Rosilyn Temple remembers the day death knocked on her door. On Nov. 23, 2011 Antonio Thompson, Temple’s son, was murdered in his apartment.
Temple showed up to his apartment after trying to contact him all day. She knocked on the door but no answer. Temple contacted the office of the complex but they would not let her in. Temple called the Kansas City Police and Sergeant Painer arrived on the scene. Temple knew that something was wrong. Painer attempted to enter the room but couldn’t.
“Are you sure your son just didn’t leave town?” Painer said.
“No, he had just moved into his apartment and was starting a new job on Monday,” Temple responded. Painer called the fire department to gain access.
The fire department arrived, kicking down Thompson’s apartment door. Painer walked in, then returned to Temple, who was waiting outside with a sick face.
“Your son is in there, but he is not ok,” Painer said. “He is dead.”
“I couldn’t breathe,” Temple said. “My heart cried tears.”
From that moment on, Rosilyn Temple became The Mother of Kansas City. Temple is the executive director of the Mothers in Charge branch in Kansas City, Missouri. The nationwide organization is full of mothers who work to prevent homicides and violent crime in their communities. Temple works daily with loved ones of homicide victims, homicide detectives and prosecutors to bring relief to victims of violent crime and their families. She wants to change the city she has lived in her whole life.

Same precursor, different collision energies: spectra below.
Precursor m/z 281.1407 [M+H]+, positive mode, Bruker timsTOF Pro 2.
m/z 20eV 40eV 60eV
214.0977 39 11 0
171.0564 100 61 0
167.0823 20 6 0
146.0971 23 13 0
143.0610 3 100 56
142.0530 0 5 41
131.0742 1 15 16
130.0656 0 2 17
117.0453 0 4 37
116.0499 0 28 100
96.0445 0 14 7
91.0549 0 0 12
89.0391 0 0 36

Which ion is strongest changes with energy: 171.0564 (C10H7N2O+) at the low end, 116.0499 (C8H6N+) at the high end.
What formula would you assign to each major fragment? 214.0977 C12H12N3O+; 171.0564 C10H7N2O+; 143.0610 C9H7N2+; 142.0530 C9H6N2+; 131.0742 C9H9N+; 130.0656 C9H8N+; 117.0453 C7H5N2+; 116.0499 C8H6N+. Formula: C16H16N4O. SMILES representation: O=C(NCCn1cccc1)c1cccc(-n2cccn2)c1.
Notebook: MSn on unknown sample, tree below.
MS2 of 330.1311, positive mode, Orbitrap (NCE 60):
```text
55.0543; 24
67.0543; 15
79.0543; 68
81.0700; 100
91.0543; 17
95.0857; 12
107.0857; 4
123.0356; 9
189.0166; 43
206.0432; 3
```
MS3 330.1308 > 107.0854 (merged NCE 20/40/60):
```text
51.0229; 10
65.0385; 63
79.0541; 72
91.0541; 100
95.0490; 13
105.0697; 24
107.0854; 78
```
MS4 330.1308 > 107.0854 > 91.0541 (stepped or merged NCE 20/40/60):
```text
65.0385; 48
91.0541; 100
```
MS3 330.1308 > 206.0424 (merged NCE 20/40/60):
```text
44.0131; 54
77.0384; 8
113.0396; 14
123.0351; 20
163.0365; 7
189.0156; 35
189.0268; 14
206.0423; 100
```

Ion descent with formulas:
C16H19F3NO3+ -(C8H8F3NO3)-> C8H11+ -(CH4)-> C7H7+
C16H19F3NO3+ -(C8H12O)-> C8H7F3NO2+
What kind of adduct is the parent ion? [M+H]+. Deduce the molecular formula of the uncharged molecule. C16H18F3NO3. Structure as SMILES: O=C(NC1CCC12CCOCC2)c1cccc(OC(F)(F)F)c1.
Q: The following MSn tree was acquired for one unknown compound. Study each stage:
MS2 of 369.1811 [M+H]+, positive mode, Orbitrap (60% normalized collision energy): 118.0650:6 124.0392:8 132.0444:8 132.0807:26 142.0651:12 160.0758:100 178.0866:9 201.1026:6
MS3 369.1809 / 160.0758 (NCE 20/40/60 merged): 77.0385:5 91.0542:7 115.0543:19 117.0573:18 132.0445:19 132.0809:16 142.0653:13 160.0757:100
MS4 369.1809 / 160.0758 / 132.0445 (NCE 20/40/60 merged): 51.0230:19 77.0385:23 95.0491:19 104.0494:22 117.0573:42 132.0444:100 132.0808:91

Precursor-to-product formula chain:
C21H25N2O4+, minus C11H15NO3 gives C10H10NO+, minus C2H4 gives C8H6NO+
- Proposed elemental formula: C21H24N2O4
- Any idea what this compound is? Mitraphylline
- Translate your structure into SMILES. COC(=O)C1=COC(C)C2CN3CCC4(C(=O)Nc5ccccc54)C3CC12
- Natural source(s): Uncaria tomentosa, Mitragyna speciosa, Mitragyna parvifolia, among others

After her son’s death, Temple attempted to return to work. She quit after a month. Temple didn’t know what to do with her life, so she gave herself to God with the hopes he would guide her on the right path. That’s when Temple met Dorothy Johnson-Speight. Johnson-Speight founded the first Mothers in Charge organization in Philadelphia, Pennsylvania. Since then, it has grown nationally. Johnson-Speight gave Temple the confidence and strength to make a stand in her own community.
Temple thought the statement “Mothers in Charge” was powerful because, as a mother, she always wants to be in charge of the situation. Temple had found her purpose in life. She had to make a stand against homicide in Kansas City and support the victims of violent crime.
“It feels right for me help somebody in this situation,” Temple said. “I needed somebody to help me and there was no one there.”
“It feels right to be on scene and support victims of homicide,” Temple said. For Temple, there is never a scary moment or an internal debate on whether she should go to the scene or not. She always goes.
“I have to help that victim,” Temple said. “It feels right to hug them and say I understand.”
Mothers in Charge invites homicide victims in for healing sessions every third Thursday of the month. According to Temple, these sessions are a chance to heal and gain support from their community. Without the healing process, Temple said, you will die.